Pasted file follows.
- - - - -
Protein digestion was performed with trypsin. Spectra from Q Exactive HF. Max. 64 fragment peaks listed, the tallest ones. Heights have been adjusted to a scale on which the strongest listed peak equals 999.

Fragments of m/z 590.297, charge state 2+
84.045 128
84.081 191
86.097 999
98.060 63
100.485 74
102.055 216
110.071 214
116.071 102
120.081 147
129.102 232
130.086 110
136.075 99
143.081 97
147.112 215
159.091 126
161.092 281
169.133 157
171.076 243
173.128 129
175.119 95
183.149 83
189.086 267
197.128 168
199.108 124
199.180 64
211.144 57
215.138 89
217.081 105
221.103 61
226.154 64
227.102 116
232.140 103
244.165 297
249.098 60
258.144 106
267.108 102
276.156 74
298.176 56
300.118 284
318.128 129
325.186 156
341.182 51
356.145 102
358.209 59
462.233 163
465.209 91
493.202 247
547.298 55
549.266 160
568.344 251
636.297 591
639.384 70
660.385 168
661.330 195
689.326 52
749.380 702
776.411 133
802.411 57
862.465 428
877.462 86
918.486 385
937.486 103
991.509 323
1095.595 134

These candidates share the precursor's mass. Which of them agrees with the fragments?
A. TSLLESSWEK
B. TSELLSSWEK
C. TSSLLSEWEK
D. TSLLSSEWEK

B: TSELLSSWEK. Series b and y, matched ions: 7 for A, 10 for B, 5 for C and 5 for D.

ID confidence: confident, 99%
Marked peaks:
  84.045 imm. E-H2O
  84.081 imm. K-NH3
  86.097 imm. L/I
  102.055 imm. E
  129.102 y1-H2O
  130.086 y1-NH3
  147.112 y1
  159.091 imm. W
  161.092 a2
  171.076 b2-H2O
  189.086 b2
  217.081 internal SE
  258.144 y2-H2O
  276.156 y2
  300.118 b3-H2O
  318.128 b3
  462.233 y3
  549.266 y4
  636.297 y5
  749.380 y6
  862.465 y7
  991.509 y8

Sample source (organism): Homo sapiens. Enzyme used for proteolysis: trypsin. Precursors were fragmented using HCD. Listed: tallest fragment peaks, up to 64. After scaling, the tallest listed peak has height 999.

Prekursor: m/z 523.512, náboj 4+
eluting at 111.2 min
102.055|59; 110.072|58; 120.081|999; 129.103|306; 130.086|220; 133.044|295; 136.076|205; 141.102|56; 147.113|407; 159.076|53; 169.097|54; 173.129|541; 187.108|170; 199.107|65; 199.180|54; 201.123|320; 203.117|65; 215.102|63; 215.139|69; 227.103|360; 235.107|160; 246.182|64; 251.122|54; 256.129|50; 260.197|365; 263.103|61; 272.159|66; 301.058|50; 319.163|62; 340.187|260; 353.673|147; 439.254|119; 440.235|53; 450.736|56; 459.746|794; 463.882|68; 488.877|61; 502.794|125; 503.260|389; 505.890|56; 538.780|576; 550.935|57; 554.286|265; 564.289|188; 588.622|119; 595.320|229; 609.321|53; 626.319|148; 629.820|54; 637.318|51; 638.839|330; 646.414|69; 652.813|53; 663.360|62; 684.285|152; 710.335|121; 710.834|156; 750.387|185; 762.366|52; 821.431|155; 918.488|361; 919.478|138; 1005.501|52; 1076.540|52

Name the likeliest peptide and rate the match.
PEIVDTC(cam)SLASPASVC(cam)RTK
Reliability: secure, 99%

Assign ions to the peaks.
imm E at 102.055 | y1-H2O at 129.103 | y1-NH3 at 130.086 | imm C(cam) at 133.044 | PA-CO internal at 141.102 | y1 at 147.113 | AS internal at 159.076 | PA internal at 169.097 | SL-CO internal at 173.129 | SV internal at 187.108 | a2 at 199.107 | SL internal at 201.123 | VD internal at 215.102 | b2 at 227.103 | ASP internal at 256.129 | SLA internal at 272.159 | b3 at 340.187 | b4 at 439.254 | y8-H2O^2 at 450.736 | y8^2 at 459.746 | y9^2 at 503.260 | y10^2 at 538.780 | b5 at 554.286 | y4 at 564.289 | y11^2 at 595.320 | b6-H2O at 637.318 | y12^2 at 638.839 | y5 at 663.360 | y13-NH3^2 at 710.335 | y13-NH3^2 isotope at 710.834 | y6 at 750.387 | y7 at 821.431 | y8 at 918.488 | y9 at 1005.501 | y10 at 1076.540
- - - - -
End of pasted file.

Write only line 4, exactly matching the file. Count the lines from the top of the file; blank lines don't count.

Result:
84.081 191